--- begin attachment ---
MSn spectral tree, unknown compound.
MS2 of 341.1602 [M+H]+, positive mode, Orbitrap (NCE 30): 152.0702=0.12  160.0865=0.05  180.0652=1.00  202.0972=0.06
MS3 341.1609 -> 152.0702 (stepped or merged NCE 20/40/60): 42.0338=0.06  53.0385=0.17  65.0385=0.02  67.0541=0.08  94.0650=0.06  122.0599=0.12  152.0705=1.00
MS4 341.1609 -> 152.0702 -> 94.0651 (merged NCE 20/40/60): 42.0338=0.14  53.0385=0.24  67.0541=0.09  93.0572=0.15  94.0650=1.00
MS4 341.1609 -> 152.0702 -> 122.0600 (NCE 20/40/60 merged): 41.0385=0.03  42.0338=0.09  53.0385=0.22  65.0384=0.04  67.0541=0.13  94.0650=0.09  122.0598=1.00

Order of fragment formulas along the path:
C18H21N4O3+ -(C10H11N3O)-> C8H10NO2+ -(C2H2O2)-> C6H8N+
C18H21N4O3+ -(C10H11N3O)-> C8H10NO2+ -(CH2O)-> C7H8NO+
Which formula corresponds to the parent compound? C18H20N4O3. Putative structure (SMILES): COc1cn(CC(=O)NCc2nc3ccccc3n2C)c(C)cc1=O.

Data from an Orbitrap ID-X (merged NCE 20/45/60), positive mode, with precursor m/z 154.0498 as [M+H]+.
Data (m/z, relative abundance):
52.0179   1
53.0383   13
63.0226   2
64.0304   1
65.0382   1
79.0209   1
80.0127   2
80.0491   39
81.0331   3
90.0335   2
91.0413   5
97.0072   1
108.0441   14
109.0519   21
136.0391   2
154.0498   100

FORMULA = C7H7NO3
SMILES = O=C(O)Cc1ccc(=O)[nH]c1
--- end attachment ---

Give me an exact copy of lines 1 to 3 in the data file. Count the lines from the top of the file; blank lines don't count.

MSn spectral tree, unknown compound.
MS2 of 341.1602 [M+H]+, positive mode, Orbitrap (NCE 30): 152.0702=0.12  160.0865=0.05  180.0652=1.00  202.0972=0.06
MS3 341.1609 -> 152.0702 (stepped or merged NCE 20/40/60): 42.0338=0.06  53.0385=0.17  65.0385=0.02  67.0541=0.08  94.0650=0.06  122.0599=0.12  152.0705=1.00